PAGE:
What financial impact will the COVID-19 pandemic have on K-12 schools? In a recent education article, I surveyed current informed opinion on the financial impact of the pandemic on K-12 teachers. An Education Week article succinctly stated that situation in the title of July 14 article, “Thousands of Educators Laid Off Already Due to COVID-19, and More Expected.”

As for the finances of the schools themselves, opinion is mixed, ranging from guardedly optimistic to disastrous beyond belief. As usual in our sharply divided country, opinions link to politics.

The Administration View

In late April, the U.S. Department of Education announced that through the CARES Act, the Trump administration had approved “more than $13.2 billion in emergency relief funds…to support continued learning for K-12 students whose educations have been disrupted by the coronavirus.”

Somewhat predictably, this amount was denounced as entirely inadequate by various liberal-leaning institutions and Democratic lawmakers. In an American Enterprise Institute interview that laid out a middle ground, former Bill and Melinda Gates Foundation senior economic advisor Margarite Roza noted that for the school year 2020-21, school district finances “look to be devastating,” but also proposed ways to mitigate the damage. School teachers will probably not be surprised to learn that most of these mitigations involve hiring freezes, cuts to contracts, especially “periphery programs,” but also “bigger-ticket items like benefits.”

Overall, the administration’s current view is that schools can get through this, primarily by cutting expenses rather than through increased funding. Both sides (administration and education advocates) seem to agree that as federal and state budgets now stand, there isn’t going to be enough money to continue K-12 education on its pre-COVID-19 trajectory. Their disagreement centers on the remedy: cutting back or providing additional federal emergency funding.

The Teachers Unions’ View

Teachers unions have been consistently clear that K-12 education in this country is headed for disaster unless Congress (and an approving President Trump) provide significant new federal education funds. Their reasoning is that around 50% of school district revenues come from state funding and that the states are projecting revenue cuts of as much as 25% for the coming school year.

This estimate, incidentally, like most of the opinions in this article, was made prior to the recent July pandemic resurgence and is already aging, not for the better. The next round of revenue projections will reflect a rapidly worsening pandemic.

In a May letter sent to Congress by the Council of the Great City Schools, school administrators have asked for federal assistance on an entirely different scale than anything proposed by the administration:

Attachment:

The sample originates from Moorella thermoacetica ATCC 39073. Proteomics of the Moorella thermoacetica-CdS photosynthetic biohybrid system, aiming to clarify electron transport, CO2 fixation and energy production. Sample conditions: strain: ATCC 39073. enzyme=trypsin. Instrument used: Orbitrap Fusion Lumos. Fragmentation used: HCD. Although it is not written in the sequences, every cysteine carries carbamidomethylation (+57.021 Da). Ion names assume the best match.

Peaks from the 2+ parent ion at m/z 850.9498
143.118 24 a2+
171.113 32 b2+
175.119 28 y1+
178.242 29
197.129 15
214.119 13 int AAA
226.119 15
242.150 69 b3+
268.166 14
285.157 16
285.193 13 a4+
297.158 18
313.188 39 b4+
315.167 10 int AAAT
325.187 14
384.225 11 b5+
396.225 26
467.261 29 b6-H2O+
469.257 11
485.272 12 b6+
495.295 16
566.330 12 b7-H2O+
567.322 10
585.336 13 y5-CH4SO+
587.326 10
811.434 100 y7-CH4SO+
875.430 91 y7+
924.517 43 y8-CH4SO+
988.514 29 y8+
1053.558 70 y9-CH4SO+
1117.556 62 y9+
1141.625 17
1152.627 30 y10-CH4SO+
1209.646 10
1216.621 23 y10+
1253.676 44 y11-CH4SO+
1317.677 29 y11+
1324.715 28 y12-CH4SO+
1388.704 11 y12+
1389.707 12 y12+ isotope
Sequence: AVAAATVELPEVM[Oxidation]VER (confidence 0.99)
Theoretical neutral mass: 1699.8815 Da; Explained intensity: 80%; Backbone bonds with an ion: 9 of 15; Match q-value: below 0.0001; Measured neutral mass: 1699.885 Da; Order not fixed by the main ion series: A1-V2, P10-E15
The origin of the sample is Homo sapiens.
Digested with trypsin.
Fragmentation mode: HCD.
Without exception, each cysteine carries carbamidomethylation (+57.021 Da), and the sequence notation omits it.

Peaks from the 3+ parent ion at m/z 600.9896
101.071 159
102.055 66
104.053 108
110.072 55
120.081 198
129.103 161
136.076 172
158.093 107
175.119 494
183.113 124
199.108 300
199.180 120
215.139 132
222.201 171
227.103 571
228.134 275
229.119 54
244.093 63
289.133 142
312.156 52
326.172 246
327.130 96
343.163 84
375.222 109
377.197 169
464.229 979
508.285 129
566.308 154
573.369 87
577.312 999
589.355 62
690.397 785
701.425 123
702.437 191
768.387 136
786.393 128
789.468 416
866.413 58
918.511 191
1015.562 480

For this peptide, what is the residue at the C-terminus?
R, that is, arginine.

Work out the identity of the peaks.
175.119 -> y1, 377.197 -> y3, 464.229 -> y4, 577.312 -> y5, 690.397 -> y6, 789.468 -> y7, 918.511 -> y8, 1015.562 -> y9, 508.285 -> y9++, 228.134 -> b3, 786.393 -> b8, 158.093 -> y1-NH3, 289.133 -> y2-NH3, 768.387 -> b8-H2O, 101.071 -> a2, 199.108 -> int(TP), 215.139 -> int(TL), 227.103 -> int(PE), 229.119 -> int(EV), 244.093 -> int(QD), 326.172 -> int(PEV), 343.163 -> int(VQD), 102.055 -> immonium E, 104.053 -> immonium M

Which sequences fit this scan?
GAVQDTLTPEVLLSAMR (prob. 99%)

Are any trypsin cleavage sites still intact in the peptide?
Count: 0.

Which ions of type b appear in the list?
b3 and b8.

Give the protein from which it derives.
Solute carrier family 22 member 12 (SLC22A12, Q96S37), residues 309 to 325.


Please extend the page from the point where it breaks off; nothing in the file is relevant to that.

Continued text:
• $175 billion in “educational stabilization funds,” through Title 1, which particularly targets support for low-income students;
  • $13 billion of additional funding through the Individuals with Disabilities Education Act; and
  • $14 billion through various other federal emergency funds.

Where Does the Country Go From Here?

This is more than a funding disagreement. The difference between the administration’s $13 billion in CARES Act funding and the more than $200 billion of additional funding called for by school officials and their unions represents two almost entirely noncongruent world views: that the federal government has an obligation to provide every remedy within its power when disaster strikes or that the responsibility lies primarily with the people themselves, with government available to lend a helping hand.

Underlying this difference is a relevant question: does the government have the right, or even the obligation, to raise taxes on its wealthiest citizens to provide emergency education funds in a crisis like the present one? Because, eventually, the money has to come to the government through taxes. We’re a rich country and can carry on with huge deficits for some indefinite future, but eventually the earnings of its citizens are what funds this, or any other, government.

As a practical political matter, it seems likely that some additional education funding will be announced prior to the November election and that it will be accomplished by deficit funding rather than through taxes.

President Trump is acutely attuned to what works for voters. The areas where he seems most likely to lose votes are through a call for increased taxation, a failure to provide additional unemployment compensation or a similar failure to provide substantial new school funding. And, of course, whatever funding is provided will be criticized as inadequate because it surely will not be for more than $200 billion. What happens after November, of course, depends on which party wins the Presidential election, who controls Congress, and whether either party has a sufficient majority in the Senate to overcome filibusters if substantial changes are proposed.